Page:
Sam Swope Memorial Charity Ride | Born To Ride Motorcycle Magazine - Motorcycle TV, Radio, Events, News and Motorcycle Blog

Sam Swope Memorial Charity Ride

Published on February 9, 2016 under Blog
Sam Swope Memorial Charity Ride
Why Will You Be Part of This Ride?


Meet Riley

RileyShriners Hospitals for Children® – Tampa prides itself on treating everyone who comes to the hospital like family. That includes 14-year-old Riley Desin, who was born with a genetic condition called hereditary multiple exostoses (HME), which causes his bones to grow bumpy, rather than straight and smooth.


In Riley’s case, which is considered severe, physicians discovered growths from nearly head to toe through a full body X-ray. When he was 14 months old, Riley’s parents noticed a bowing in his left arm. He also was complaining of pain in his ring finger, preventing him from straightening it. Though the condition is genetic, Riley is the first in his family to be diagnosed with HME. However, his children will have a 50 percent chance of inheriting the disorder.


After much research, Riley’s parents registered with Shriners Hospitals for Children – Tampa, and 18-month-old Riley was first seen by Dr. Alfred Hess. From the start, they could clearly see what sets the Tampa Shriners hospital apart from the rest. “They really care,” Riley’s parents said. “You’re treated like family when you’re here. You’re not just a number to them, and there is no financial burden.”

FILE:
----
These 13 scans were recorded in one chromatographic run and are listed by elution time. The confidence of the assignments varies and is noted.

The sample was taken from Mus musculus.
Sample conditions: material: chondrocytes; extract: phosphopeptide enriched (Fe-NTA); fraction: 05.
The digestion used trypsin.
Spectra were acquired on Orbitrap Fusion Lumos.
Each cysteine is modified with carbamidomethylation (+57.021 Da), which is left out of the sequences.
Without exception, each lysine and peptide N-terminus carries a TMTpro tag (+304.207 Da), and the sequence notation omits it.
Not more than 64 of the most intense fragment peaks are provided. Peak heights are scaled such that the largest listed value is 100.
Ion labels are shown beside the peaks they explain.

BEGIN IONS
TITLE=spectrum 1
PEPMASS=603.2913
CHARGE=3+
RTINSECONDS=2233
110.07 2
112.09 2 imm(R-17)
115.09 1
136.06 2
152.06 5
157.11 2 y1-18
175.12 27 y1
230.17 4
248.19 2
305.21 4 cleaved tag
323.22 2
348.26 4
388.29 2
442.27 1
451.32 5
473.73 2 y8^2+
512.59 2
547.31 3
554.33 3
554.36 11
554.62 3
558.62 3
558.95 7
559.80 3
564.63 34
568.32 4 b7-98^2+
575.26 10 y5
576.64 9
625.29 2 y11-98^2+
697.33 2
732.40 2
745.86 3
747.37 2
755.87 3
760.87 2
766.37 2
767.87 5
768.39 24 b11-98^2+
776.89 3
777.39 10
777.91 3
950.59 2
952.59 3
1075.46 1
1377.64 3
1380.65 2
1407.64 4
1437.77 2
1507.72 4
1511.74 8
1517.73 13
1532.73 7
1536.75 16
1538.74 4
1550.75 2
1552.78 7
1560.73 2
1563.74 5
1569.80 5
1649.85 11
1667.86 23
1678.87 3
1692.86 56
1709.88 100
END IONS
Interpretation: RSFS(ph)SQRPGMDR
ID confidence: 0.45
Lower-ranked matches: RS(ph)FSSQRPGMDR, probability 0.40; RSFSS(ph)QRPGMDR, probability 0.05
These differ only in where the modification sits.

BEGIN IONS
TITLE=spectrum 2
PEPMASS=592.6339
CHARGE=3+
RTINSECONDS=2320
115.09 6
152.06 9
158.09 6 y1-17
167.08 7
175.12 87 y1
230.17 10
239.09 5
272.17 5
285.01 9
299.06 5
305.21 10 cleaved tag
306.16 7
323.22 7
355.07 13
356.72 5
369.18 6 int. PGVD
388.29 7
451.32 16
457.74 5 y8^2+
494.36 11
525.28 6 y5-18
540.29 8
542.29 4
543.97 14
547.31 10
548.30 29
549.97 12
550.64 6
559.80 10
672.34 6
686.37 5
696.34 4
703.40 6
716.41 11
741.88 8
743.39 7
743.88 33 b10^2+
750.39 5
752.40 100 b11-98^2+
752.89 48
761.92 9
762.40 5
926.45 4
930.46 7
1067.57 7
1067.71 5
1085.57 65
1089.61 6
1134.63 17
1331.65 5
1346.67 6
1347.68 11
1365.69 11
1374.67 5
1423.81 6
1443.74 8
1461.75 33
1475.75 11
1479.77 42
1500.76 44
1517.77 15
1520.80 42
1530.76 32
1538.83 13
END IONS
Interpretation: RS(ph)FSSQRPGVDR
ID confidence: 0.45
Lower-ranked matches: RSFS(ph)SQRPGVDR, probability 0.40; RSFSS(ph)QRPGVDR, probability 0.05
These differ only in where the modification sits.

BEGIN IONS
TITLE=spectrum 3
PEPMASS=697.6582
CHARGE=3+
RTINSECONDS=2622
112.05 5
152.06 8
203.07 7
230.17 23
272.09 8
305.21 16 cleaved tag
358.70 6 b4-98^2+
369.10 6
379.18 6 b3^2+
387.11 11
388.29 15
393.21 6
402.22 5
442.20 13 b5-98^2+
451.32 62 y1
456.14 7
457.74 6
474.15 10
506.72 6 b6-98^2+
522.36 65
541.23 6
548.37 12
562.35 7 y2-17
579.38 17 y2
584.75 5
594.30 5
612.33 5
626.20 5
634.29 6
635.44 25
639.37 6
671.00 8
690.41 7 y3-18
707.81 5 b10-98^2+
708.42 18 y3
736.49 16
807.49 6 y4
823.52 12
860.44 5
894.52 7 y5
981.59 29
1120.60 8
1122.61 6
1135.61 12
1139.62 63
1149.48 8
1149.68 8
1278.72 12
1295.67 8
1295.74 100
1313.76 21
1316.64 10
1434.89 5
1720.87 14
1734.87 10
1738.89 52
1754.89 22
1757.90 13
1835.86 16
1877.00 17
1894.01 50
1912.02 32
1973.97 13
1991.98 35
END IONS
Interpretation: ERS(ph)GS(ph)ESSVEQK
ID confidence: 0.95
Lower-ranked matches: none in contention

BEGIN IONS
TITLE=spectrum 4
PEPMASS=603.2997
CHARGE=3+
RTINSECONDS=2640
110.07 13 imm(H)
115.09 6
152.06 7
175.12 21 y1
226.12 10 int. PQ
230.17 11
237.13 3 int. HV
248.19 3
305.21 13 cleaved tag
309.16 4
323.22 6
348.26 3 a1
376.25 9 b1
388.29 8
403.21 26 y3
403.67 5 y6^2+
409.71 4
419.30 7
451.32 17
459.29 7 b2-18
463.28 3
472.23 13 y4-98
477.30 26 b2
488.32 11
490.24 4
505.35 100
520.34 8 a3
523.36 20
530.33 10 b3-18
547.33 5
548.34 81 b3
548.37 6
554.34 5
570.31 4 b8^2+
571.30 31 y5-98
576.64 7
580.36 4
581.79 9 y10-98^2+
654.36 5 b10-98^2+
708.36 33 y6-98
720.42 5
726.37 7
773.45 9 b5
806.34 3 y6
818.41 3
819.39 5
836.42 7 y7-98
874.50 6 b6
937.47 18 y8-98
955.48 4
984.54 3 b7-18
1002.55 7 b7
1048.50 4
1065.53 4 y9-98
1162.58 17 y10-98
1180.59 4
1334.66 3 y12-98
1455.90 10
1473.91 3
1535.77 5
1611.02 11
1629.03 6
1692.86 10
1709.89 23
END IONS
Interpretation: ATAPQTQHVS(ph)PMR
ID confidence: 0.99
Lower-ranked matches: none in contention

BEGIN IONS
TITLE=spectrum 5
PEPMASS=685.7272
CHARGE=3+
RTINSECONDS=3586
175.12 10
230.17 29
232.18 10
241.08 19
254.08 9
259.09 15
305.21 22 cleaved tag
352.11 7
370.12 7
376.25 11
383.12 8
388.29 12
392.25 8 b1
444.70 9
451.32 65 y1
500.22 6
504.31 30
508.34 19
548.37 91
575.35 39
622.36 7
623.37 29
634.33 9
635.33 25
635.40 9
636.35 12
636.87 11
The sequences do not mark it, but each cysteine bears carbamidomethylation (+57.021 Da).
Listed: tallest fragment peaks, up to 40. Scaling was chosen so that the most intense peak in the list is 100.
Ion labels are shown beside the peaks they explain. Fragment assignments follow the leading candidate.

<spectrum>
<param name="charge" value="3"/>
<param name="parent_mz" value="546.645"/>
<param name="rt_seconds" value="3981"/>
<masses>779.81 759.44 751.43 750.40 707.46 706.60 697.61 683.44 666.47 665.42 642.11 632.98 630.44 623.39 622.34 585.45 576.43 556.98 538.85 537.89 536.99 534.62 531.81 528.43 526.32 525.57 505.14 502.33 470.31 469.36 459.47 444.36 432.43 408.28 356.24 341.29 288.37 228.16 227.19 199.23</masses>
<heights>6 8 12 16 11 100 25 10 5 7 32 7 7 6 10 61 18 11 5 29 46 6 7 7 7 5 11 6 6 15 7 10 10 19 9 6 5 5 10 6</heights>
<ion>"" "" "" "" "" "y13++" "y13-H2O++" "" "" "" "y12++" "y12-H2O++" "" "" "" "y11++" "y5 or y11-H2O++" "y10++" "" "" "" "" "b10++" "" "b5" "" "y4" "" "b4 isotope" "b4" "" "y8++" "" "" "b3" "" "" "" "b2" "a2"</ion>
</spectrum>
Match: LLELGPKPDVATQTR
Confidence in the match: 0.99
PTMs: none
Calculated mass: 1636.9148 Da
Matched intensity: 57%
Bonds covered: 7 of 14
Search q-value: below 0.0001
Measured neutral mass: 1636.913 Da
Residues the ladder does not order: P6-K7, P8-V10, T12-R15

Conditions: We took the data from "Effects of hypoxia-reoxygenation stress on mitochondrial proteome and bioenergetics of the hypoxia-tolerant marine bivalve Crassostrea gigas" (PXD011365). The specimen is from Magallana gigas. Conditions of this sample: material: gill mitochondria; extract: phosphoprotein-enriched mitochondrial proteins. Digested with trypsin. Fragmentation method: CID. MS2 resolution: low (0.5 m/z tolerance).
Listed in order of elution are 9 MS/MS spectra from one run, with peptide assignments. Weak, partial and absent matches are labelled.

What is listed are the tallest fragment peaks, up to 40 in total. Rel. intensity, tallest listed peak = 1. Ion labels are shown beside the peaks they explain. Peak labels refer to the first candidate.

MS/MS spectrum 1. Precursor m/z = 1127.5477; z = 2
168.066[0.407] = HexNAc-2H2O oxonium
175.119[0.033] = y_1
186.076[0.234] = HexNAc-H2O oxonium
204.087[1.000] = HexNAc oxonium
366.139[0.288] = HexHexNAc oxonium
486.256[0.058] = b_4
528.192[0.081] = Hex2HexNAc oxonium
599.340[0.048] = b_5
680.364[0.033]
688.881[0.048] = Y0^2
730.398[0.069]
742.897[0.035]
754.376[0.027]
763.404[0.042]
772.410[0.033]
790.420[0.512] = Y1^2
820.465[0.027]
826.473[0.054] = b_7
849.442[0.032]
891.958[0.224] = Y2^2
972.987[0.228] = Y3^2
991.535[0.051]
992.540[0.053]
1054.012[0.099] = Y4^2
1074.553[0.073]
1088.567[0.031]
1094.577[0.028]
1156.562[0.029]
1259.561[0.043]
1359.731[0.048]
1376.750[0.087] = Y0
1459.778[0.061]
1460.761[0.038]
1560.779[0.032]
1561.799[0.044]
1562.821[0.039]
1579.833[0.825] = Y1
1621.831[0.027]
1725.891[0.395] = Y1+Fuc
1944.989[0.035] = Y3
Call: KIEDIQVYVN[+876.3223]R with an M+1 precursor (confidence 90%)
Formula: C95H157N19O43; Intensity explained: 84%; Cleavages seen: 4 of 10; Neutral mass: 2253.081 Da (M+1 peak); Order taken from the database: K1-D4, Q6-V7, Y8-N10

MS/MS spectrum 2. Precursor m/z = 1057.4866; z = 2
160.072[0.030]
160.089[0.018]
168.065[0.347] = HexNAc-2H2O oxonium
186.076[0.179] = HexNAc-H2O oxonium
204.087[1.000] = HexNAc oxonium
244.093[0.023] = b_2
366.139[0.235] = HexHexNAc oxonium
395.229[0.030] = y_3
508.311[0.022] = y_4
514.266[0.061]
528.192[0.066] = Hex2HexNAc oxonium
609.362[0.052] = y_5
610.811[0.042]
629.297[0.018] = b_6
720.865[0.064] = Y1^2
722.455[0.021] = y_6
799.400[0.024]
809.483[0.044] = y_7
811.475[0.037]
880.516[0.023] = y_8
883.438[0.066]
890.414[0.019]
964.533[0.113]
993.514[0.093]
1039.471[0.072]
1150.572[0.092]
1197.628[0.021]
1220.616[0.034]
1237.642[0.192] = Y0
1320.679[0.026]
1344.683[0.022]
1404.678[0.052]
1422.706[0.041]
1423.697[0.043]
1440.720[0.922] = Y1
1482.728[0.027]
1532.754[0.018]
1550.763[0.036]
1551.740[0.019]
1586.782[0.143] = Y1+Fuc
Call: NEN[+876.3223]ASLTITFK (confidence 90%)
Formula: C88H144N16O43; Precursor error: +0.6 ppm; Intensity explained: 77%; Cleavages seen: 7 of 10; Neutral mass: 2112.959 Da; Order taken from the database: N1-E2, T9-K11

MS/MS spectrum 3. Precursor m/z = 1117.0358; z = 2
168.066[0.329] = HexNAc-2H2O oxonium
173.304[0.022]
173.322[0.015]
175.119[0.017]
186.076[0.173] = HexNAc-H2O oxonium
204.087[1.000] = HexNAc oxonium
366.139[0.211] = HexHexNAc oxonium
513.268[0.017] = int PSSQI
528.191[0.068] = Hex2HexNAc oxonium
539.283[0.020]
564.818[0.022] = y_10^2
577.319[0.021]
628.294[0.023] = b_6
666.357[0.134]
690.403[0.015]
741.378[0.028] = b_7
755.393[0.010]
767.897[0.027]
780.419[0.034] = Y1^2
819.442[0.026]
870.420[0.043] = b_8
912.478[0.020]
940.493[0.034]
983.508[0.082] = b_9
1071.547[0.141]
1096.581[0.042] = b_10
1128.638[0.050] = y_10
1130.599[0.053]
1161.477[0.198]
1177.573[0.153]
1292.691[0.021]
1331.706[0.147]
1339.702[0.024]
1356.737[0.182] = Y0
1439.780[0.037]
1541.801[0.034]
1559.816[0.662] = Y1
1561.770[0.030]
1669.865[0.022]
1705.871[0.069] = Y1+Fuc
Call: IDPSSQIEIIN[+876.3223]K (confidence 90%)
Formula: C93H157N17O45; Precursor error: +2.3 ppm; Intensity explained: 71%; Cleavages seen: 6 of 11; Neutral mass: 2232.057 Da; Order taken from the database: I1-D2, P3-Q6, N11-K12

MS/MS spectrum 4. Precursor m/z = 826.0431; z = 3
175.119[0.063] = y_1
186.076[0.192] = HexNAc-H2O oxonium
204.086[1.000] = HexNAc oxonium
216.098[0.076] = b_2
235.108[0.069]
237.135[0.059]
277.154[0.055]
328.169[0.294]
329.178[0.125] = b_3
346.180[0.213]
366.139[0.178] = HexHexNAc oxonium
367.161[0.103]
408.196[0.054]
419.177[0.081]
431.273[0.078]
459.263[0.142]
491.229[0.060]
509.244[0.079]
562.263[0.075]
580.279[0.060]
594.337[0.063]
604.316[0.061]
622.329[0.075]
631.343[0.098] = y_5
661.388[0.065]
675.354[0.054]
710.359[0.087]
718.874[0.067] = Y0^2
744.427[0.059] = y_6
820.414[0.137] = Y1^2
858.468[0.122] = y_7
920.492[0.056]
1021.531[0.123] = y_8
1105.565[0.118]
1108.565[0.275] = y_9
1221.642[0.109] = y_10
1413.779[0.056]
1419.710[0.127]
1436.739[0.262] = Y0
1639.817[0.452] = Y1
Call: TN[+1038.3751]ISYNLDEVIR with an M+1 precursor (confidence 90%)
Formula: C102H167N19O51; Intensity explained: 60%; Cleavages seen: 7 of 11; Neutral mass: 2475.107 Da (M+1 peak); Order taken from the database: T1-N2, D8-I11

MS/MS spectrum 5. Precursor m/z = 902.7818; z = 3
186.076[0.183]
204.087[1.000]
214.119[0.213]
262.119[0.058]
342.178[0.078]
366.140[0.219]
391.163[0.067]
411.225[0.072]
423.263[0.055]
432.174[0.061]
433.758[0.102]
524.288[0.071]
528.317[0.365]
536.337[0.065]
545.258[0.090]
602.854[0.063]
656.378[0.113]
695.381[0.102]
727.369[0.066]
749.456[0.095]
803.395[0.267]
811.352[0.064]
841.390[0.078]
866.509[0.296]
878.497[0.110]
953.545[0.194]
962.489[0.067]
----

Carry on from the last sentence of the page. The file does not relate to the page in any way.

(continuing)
As a longtime patient of Shriners Hospitals for Children – Tampa, Riley has been through a lot. But Dr. Hess, who has cared for Riley through most of the teenager’s life, has made it a priority to make Riley comfortable. “We love Dr. Hess and he loves our son,” said Tina, Riley’s mom. “He takes his time with Riley, has really gotten to know him over the years, and it shows.”


Riley has faced more than a dozen surgeries, performed by Dr. Hess and Dr. Maureen Maciel, for removal of growths and lengthening of bones in his arms and legs. Riley’s parents have seen drastic improvements over the years as he stays active in basketball and other physical activities, such as playing outside with his two Great Danes, Carley and Vinnie.


The love, care and support the Desins have received from Shriners Hospitals for Children – Tampa for the past 14 years makes it easy for the family to support a golf tournament organized by Rick Desin’s employer, C&W Trucking. This year, Riley got the chance to show off his own budding golf skills as he participated in the tournament. “Nothing holds him back physically, and we couldn’t be more proud of him,” his mom said.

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